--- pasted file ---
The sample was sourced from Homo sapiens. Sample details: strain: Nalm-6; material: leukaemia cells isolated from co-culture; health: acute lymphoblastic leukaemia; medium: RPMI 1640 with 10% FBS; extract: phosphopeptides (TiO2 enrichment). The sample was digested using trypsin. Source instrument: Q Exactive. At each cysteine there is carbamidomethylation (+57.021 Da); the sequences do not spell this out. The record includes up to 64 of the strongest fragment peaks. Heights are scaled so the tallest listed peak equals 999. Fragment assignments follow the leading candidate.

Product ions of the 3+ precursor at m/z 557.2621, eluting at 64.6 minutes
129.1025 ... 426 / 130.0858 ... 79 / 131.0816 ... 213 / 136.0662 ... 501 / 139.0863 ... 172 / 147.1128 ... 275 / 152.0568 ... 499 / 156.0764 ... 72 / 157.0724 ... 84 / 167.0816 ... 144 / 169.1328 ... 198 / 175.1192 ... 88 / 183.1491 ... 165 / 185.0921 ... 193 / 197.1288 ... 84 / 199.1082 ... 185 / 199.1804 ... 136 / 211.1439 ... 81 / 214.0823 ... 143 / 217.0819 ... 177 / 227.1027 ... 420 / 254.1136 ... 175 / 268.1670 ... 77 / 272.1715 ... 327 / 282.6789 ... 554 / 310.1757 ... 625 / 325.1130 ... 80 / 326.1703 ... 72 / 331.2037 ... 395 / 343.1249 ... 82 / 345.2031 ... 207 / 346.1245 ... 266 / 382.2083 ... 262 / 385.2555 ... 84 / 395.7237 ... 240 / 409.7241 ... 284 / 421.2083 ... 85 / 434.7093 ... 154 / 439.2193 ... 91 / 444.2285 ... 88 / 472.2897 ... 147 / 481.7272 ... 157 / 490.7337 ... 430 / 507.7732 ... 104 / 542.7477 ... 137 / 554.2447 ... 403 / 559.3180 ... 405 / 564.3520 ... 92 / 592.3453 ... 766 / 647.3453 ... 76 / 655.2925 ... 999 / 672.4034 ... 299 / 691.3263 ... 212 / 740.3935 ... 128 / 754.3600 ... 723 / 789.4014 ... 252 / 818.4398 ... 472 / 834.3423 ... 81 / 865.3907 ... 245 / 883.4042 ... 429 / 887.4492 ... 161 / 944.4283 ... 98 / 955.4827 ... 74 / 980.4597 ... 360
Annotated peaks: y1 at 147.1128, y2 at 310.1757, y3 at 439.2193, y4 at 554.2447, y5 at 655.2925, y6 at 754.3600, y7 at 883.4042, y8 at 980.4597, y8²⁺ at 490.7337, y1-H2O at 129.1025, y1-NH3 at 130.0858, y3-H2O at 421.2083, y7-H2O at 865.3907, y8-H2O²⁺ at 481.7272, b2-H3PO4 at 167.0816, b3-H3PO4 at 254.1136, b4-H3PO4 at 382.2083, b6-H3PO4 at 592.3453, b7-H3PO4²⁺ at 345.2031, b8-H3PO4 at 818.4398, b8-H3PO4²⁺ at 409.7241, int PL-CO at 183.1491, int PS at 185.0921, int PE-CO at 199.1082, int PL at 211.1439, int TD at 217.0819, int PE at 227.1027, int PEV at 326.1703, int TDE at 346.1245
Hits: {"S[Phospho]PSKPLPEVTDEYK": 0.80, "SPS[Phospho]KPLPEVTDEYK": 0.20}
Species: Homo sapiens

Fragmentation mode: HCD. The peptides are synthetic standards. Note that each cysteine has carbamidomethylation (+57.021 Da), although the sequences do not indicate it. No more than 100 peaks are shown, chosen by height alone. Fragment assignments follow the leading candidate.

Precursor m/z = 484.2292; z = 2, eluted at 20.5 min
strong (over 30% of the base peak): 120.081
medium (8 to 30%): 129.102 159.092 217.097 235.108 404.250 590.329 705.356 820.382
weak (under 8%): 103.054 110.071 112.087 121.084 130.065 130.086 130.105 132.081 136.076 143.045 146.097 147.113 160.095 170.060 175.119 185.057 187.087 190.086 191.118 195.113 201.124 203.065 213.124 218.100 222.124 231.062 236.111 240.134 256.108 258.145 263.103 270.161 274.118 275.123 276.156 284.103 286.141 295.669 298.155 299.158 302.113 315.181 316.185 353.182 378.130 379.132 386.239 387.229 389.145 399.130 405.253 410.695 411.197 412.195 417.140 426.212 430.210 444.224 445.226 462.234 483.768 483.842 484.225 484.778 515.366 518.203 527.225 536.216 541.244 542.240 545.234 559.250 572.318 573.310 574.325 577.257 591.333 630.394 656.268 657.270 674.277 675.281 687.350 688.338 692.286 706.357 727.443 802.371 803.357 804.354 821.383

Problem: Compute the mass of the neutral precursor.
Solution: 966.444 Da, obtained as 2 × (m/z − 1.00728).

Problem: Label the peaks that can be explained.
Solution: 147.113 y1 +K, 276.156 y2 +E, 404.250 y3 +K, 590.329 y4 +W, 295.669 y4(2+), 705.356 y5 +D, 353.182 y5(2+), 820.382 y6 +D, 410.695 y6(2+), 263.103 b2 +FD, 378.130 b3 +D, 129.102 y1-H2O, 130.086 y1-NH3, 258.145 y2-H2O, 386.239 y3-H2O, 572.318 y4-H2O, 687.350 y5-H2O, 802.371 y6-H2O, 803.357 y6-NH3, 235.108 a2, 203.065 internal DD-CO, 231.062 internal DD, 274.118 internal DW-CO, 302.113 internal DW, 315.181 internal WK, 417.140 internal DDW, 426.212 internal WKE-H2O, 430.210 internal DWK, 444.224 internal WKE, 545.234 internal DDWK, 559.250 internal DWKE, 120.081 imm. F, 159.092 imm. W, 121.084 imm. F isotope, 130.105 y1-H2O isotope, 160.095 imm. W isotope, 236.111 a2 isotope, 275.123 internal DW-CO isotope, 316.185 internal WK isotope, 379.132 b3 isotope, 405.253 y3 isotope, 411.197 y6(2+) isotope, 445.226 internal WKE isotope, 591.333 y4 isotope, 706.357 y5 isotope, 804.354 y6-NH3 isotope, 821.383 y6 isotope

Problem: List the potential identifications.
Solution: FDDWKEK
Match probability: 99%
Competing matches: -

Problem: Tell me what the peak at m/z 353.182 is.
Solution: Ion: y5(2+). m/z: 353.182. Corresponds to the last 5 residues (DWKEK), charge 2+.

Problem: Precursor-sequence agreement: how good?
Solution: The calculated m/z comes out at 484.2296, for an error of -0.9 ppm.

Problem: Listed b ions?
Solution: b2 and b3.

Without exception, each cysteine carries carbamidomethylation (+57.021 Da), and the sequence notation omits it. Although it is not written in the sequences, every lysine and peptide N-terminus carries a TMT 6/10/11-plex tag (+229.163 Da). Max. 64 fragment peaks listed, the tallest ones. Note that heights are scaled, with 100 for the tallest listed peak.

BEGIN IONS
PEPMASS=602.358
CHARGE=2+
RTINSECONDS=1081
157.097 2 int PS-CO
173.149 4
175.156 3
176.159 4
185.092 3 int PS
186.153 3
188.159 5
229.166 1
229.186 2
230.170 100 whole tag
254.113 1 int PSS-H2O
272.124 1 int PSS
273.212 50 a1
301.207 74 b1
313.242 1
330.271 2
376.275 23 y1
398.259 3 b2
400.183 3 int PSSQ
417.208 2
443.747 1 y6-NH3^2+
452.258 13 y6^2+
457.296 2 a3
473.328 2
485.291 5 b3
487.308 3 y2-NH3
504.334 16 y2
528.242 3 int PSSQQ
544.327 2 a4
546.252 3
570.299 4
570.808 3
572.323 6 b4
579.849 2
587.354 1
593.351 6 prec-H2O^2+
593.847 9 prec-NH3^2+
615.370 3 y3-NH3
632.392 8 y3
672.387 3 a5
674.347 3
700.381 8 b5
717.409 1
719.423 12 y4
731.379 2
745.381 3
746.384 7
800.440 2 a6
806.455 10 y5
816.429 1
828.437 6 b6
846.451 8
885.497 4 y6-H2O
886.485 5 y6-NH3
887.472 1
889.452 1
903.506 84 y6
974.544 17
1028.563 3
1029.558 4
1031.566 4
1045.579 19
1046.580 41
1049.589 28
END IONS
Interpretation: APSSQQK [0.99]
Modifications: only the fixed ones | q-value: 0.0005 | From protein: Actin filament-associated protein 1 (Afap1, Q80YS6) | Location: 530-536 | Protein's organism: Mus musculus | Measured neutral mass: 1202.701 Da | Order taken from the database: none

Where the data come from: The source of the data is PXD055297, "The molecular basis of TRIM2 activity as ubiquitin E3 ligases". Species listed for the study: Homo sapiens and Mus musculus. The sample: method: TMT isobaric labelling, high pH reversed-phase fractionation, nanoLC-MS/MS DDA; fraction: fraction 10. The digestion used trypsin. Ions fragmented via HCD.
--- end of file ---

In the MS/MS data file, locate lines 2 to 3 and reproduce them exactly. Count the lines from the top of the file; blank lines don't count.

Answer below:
Product ions of the 3+ precursor at m/z 557.2621, eluting at 64.6 minutes
129.1025 ... 426 / 130.0858 ... 79 / 131.0816 ... 213 / 136.0662 ... 501 / 139.0863 ... 172 / 147.1128 ... 275 / 152.0568 ... 499 / 156.0764 ... 72 / 157.0724 ... 84 / 167.0816 ... 144 / 169.1328 ... 198 / 175.1192 ... 88 / 183.1491 ... 165 / 185.0921 ... 193 / 197.1288 ... 84 / 199.1082 ... 185 / 199.1804 ... 136 / 211.1439 ... 81 / 214.0823 ... 143 / 217.0819 ... 177 / 227.1027 ... 420 / 254.1136 ... 175 / 268.1670 ... 77 / 272.1715 ... 327 / 282.6789 ... 554 / 310.1757 ... 625 / 325.1130 ... 80 / 326.1703 ... 72 / 331.2037 ... 395 / 343.1249 ... 82 / 345.2031 ... 207 / 346.1245 ... 266 / 382.2083 ... 262 / 385.2555 ... 84 / 395.7237 ... 240 / 409.7241 ... 284 / 421.2083 ... 85 / 434.7093 ... 154 / 439.2193 ... 91 / 444.2285 ... 88 / 472.2897 ... 147 / 481.7272 ... 157 / 490.7337 ... 430 / 507.7732 ... 104 / 542.7477 ... 137 / 554.2447 ... 403 / 559.3180 ... 405 / 564.3520 ... 92 / 592.3453 ... 766 / 647.3453 ... 76 / 655.2925 ... 999 / 672.4034 ... 299 / 691.3263 ... 212 / 740.3935 ... 128 / 754.3600 ... 723 / 789.4014 ... 252 / 818.4398 ... 472 / 834.3423 ... 81 / 865.3907 ... 245 / 883.4042 ... 429 / 887.4492 ... 161 / 944.4283 ... 98 / 955.4827 ... 74 / 980.4597 ... 360